"River of Lakes: A Journey on Florida's St. Johns River"
Read an excerpt from "RIVER OF LAKES"
(From the INTRODUCTION)
"Unlike the mountains and sea-shore of the North, the scenery of the Tropics is greatest in its little things...." - a traveler who journeyed up the St. Johns by steamship in 1870.
Just moments after full dark, when the last shards of twilight slip away into the night, the jungle-like woods outside my tent turn abruptly on, as if someone has thrown a switch.
There are raspy screeches and deep, throaty grunts and the unsettling crack of branches being snapped in the underbrush. From the river nearby, something very large splashes and then exhales loudly. As I stretch out to rest, the hard-packed shell mound under me pushes through the thin tent fabric, outlining the knobby relief of thousands of fresh-water snails gathered here by aboriginal campers, centuries ago
I am not in a tropical rainforest in Latin America, but on the banks of a river that parallels the eastern coast of Florida, from Vero Beach to Jacksonville, the St. Johns. Tonight, I have have made my camp on Idlewilde Point, a rich, lush oxbow in the middle river basin rimmed with towering cypress and sabal palms, bermed by the high, chalky earth of Indian shell middens.
Historically, other chroniclers of Florida's longest river have come here before me over the last several centuries—from the early French artist Jacques le Moyne de Morques and naturalist William Bartram, to composer Frederick Delius and novelist Marjory Kinnan Rawlings. All of them found something that touched them deeply. In turn, they helped create a legacy of art and artistic science, themed by the river and the people it nourished.
At times, their discoveries and creations could be astounding, affecting those who lived far beyond the boundaries of the St. Johns. For instance, Bartram found that northern song birds didn't spend the winter under the ice of lakes, or fly to the moon, as commonly supposed in the mid-1700's. Instead, he reported, cardinals and robins like those he had seen back home in Philadelphia migrated south, down along the great winding, exotic valhalla of the "sublime" St. Johns River Valley.
For American and European readers who followed Bartram's Travels up the wild Florida river from the civilized comfort of their parlors, this jungle-like St. Johns may well have been on the moon. Although several degrees north of the Tropic of Cancer, this was indeed, the "Tropics", with an exotically voluptuous promise locked inside its green walls.
Wedged in between these more aesthetic travelers have been a checkered lot of conquistadors, soldiers, renegades, and—this being Florida— unabashed promoters of tourism.
Steamships, which first hauled cargo up and down the river for early settlers and rugged frontiersmen in the 1830's, became larger and fancier, accommodating visitors lured by blue sky-dreams here in the land of flowers. These archetypical snowbirds descended on the swampy peninsula in a mad quest for health, wealth and adventure—riding the "highway" of the St. Johns each winter into the heart of known Florida, like today's snowbirds ride Interstate-95 and the Florida Turnpike. Between 1830 and 1920, there were some 300 paddlewheelers trailing their distinctive plumes of black, pine-fed smoke up and down its shores.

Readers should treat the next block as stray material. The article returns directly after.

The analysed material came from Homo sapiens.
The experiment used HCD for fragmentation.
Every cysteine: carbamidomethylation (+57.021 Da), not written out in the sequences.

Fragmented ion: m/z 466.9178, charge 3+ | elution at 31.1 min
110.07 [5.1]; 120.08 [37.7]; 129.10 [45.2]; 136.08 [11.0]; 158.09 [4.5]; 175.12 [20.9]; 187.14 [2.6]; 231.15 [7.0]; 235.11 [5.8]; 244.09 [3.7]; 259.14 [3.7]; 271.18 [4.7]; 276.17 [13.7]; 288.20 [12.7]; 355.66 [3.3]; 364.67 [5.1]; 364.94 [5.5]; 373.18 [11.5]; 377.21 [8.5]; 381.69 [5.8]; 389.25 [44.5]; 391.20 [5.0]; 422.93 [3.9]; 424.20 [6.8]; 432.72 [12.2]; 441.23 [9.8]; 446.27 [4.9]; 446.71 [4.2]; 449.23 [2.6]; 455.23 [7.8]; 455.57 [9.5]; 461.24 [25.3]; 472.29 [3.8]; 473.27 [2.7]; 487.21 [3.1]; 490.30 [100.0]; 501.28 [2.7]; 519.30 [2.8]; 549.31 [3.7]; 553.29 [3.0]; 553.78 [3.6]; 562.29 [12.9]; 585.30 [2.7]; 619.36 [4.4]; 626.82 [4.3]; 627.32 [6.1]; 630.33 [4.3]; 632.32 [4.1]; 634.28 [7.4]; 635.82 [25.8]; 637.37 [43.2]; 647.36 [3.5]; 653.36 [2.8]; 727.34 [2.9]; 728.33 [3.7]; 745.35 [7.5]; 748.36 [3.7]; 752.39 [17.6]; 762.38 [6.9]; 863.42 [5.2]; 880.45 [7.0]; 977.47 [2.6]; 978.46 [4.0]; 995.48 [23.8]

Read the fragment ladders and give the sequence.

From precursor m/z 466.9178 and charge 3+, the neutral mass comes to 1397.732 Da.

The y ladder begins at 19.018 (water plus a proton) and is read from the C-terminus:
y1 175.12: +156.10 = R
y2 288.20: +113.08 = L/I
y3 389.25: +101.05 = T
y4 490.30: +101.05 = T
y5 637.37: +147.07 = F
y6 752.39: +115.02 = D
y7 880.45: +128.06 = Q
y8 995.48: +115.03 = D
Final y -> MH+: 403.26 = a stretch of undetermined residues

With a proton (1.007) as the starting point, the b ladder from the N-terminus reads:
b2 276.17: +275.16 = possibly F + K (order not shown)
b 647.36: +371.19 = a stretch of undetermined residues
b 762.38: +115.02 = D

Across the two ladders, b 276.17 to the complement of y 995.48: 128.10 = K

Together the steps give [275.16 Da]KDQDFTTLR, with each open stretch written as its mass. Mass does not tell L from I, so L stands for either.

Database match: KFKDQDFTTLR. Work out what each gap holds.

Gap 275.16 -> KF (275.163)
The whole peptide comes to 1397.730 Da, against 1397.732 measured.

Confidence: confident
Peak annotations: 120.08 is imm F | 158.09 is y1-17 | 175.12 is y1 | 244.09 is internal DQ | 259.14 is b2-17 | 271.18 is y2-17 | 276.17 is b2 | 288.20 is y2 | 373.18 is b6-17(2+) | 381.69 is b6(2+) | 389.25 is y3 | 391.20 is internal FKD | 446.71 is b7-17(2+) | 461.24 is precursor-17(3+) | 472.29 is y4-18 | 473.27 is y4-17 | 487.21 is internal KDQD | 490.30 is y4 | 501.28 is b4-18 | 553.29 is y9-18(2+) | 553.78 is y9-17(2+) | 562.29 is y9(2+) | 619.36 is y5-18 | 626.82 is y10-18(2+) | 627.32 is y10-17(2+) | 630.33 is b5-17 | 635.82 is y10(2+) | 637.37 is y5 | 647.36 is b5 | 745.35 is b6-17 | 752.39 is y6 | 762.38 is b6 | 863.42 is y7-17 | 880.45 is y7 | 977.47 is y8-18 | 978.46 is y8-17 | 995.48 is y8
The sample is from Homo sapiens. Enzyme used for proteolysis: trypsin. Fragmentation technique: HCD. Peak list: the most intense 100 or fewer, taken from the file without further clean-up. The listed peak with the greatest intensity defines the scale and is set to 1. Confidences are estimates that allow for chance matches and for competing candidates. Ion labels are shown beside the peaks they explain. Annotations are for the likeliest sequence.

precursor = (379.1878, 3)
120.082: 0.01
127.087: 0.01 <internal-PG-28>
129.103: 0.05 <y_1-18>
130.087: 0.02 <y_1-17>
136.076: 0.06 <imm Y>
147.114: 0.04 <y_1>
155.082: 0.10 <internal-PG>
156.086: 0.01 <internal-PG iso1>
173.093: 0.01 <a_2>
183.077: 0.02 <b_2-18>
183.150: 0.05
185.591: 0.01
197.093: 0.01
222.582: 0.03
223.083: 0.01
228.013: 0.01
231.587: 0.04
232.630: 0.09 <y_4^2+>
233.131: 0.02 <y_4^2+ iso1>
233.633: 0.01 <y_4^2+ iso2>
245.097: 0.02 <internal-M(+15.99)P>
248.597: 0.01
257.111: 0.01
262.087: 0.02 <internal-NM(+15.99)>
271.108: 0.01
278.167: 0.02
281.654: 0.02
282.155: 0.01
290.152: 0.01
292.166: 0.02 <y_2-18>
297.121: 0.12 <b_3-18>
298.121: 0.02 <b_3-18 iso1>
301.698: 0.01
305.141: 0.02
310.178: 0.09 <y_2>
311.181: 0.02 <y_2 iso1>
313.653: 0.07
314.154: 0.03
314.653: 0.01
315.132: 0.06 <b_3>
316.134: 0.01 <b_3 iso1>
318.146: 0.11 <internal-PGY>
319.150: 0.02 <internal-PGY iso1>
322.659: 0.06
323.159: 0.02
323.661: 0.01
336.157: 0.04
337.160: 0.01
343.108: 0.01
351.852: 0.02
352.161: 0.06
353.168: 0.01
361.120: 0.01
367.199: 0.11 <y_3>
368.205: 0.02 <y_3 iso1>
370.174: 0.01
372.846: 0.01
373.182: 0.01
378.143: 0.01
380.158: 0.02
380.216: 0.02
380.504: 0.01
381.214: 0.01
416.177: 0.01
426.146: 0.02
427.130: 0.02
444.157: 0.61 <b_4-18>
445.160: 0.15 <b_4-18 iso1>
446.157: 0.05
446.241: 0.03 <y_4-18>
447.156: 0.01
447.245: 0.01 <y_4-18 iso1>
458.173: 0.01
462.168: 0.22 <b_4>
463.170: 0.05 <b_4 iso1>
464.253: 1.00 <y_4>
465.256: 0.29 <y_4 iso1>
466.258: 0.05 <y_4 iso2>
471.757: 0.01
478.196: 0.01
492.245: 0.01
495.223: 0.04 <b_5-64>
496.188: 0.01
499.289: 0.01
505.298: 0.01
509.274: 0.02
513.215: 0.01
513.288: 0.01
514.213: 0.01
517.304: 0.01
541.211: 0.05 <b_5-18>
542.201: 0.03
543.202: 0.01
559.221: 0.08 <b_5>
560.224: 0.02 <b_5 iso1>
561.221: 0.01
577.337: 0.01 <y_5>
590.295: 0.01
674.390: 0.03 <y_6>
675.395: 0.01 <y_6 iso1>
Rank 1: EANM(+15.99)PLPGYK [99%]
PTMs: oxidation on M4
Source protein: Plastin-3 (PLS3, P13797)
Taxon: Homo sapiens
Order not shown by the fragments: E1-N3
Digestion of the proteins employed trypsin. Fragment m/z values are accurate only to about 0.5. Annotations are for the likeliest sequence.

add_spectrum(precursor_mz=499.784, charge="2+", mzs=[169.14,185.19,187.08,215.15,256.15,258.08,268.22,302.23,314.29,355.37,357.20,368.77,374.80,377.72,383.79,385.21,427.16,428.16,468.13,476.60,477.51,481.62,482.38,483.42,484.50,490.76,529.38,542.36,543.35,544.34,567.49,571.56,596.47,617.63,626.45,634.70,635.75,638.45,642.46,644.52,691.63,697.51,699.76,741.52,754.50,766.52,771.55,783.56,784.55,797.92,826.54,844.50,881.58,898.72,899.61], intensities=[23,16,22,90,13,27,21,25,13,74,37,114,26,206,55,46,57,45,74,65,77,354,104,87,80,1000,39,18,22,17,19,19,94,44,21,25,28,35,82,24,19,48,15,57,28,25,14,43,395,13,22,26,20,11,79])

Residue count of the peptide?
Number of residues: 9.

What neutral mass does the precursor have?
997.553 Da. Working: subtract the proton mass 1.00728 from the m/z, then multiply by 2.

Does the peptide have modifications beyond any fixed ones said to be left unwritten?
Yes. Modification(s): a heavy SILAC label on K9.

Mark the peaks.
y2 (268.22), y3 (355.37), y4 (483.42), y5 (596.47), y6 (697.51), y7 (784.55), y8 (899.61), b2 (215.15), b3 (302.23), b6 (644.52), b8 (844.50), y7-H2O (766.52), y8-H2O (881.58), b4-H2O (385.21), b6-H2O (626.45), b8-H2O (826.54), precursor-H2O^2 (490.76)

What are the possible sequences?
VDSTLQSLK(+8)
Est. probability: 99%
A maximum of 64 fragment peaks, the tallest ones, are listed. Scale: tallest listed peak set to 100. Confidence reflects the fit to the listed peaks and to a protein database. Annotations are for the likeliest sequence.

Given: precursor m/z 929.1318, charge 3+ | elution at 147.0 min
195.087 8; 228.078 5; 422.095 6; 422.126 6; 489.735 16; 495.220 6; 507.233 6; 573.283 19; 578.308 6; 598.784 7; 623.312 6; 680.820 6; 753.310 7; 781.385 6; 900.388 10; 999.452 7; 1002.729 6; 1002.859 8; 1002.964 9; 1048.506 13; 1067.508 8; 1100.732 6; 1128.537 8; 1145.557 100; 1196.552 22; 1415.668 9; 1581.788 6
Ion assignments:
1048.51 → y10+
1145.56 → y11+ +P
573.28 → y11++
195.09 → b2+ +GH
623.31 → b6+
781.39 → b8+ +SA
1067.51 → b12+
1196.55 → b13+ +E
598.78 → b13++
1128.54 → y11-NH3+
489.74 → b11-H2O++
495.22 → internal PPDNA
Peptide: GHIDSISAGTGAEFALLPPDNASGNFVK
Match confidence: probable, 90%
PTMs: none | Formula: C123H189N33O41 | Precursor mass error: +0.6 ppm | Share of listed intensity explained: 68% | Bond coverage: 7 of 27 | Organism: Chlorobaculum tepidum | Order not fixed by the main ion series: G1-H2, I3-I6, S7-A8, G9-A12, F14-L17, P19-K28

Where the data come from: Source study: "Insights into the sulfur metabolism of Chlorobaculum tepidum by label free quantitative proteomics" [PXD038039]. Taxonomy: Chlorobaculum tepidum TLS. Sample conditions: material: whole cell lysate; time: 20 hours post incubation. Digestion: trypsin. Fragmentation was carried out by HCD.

In this way, the St. Johns also became Florida's first tourist attraction, with luxury hotels, boarding houses and busy "landings" dotting the riverbanks from Mayport at the river's mouth all the way down to Lake Poinsett, over 225 miles south. As for the rest of Florida, it was simply too wet or too remote to catch on: A census in 1880 revealed that only 257 people lived in Dade County, including Miami—while 4535 swarmed over St. Johns, a county bordering the lower river.
For those who would promote such travel, it seemed almost impossible to describe the St. Johns without using the word "salubrious." Promotional pamphlets and guides to the river from the late 19th century told of a surreal waterway that was, apparently, not only free of bugs and frost, but a sort of balmy Shangra lai—a geographical Hotel California where you can check out, but you can never leave.
"There are men and women, healthy and vigorous, who in years gone by, came to Florida as a last resource from death," observed one guide book writer in 1885. "They dare not return to their old homes where the enemy still lies in wait for them."
As for reality, it was given a sort of backhanded acknowledgment. "There is malaria in Florida," noted the same writer, "but not to the extent commonly supposed."